Brevican is a neural-specific proteoglycan of the brain extracellular matrix, which is particularly abundant in the terminally differentiated CNS. It is expressed by neuronal and glial cells, and as a component of the perineuronal nets it decorates the surface of large neuronal somata and primary dendrites. One brevican isoform harbors a glycosylphosphatidylinositol anchor attachment site and, as shown by ethanolamine incorporation studies, is indeed glypiated in stably transfected HEK293 cells as well as in oligodendrocyte precursor Oli-neu cells. The major isoform is secreted into the extracellular space, although a significant amount appears to be tightly attached to the cell membrane, as it floats up in sucrose gradients. Flotation is sensitive to detergent treatment. Brevican is most prominent in the microsomal, light membrane and synaptosomal fractions of rat brain membrane preparations. The association with the particulate fraction is in part sensitive to chondroitinase ABC and phosphatidylinositol-specific phospholipase C treatment. Furthermore, brevican staining on the surface of hippocampal neurons in culture is diminished after hyaluronidase or chondroitinase ABC treatment. Taken together, this could provide a mechanism by which perineuronal nets are anchored on neuronal surfaces.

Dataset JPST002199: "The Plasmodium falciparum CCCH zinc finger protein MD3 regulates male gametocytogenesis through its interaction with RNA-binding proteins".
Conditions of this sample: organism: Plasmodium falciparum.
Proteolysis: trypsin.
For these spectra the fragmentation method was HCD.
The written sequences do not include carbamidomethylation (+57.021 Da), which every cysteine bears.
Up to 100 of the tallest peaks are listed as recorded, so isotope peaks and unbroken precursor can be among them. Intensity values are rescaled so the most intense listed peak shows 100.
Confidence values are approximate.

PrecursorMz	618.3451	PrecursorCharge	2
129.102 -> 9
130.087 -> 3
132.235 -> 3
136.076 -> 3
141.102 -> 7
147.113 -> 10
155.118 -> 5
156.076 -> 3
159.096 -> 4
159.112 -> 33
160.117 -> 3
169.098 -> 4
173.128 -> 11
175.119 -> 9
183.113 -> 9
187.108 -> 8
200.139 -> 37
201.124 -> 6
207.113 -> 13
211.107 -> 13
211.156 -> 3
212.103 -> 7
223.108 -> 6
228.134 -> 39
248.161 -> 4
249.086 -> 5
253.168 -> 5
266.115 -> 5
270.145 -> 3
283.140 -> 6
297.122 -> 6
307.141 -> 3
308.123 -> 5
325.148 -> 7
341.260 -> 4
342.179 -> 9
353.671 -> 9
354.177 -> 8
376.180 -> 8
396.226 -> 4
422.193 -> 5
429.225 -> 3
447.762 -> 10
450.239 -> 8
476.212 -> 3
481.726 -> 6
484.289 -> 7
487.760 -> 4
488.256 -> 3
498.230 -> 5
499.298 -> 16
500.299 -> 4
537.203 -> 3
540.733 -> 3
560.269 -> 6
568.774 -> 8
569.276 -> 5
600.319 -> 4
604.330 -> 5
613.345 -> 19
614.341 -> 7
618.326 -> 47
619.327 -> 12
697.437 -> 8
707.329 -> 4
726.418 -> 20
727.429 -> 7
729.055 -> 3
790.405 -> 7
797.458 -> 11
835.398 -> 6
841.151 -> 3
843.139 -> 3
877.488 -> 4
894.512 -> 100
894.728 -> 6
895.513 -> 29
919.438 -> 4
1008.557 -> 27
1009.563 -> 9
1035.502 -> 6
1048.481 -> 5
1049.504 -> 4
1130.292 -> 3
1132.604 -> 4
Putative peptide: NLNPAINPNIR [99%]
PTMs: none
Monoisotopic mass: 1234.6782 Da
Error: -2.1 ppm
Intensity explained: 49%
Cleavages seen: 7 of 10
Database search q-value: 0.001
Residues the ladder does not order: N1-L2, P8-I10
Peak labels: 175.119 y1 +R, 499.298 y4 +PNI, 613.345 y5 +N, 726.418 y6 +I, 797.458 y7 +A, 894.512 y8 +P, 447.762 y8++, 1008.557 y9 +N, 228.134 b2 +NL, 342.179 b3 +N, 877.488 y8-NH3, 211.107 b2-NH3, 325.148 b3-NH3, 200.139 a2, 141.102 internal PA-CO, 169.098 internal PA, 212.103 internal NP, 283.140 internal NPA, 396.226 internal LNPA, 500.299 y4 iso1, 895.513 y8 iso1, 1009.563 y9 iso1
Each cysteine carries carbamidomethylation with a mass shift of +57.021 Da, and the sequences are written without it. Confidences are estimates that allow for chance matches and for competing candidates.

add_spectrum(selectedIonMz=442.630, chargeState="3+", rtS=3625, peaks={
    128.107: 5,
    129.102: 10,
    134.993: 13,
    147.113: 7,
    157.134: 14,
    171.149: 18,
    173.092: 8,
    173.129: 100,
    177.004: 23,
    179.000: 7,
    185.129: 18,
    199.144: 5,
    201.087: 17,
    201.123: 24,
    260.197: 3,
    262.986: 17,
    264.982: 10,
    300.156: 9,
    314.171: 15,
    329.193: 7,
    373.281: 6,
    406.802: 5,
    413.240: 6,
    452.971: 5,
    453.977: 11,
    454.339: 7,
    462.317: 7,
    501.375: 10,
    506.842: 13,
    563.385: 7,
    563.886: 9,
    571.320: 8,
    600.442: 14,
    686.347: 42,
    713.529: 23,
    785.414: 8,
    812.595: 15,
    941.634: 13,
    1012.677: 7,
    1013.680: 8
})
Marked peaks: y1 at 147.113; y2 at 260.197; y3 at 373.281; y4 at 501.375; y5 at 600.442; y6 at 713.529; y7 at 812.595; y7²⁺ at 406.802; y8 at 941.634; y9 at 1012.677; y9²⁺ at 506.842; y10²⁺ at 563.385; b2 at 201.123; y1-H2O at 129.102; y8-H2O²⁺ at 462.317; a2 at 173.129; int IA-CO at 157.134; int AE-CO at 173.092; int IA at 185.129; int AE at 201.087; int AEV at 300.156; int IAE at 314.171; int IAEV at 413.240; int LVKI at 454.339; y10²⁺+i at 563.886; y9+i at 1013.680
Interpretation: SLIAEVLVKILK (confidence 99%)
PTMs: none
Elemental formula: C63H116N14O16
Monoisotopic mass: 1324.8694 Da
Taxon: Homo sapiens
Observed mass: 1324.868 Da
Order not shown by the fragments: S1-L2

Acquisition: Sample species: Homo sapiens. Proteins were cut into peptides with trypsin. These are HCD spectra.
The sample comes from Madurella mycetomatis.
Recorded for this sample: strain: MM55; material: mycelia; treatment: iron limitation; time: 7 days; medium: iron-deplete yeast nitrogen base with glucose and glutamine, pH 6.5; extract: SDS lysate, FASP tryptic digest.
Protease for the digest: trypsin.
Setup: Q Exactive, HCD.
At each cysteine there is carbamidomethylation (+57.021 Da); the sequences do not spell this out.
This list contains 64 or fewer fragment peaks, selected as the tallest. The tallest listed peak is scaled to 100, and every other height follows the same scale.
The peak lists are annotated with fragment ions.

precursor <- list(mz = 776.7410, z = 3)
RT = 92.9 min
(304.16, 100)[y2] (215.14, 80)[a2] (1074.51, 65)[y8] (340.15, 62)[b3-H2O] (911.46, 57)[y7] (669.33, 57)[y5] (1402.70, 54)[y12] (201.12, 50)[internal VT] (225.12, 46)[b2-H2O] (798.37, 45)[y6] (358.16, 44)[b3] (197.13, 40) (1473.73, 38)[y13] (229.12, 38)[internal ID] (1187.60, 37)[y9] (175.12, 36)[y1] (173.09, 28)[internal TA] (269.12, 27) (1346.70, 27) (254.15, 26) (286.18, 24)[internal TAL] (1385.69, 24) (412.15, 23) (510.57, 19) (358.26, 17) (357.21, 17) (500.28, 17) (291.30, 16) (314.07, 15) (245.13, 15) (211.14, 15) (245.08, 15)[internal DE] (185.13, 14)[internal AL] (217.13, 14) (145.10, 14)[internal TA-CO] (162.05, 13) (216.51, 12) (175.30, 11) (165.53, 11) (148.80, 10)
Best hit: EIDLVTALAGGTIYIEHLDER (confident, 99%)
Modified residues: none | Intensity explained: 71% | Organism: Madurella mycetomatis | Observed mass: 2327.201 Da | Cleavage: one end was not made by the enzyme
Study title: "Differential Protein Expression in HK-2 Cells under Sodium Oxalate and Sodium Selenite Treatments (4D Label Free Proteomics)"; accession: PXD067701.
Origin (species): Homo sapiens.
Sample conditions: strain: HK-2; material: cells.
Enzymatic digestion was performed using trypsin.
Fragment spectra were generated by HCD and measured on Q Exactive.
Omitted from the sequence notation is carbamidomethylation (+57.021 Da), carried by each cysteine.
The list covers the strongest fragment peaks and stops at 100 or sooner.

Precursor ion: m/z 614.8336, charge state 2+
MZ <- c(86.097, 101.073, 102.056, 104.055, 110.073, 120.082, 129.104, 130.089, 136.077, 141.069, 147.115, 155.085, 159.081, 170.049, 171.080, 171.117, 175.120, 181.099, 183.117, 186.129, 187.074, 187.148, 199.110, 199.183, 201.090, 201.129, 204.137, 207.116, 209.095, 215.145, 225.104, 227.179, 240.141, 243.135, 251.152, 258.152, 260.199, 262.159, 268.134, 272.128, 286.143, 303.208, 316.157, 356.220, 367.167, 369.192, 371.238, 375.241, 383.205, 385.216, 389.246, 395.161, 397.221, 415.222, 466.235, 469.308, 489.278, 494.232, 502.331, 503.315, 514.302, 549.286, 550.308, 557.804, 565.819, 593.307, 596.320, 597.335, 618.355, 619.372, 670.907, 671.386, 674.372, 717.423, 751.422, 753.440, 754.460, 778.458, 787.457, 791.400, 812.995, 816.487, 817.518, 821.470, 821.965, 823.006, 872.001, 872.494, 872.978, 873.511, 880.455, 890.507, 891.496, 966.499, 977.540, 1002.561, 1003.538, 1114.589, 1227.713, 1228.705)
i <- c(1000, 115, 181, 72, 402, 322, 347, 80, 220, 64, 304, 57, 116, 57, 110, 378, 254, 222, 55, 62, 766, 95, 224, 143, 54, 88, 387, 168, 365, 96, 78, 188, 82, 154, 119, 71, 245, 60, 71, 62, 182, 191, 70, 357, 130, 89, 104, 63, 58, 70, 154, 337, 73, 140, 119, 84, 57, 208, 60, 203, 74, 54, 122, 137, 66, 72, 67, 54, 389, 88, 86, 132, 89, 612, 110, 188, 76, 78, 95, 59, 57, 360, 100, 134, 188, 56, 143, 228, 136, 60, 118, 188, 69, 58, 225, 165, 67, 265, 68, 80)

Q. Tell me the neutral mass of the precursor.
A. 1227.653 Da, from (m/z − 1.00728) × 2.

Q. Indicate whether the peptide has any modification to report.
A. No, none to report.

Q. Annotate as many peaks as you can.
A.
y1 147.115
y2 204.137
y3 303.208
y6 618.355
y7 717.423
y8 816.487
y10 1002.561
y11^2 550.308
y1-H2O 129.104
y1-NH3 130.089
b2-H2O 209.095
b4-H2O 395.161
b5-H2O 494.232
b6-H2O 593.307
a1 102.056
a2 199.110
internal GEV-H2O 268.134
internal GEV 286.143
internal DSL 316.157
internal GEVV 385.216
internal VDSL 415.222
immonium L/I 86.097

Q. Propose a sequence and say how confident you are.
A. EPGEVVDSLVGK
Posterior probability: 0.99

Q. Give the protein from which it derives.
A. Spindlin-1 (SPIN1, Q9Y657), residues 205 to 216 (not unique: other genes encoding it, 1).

Abbreviations used

chondroitin sulfate


chondroitin sulfate proteoglycan


extracellular matrix




hyaluronic acid


human embryonic kidney cells


phosphatidylinositol-specific phospholipase C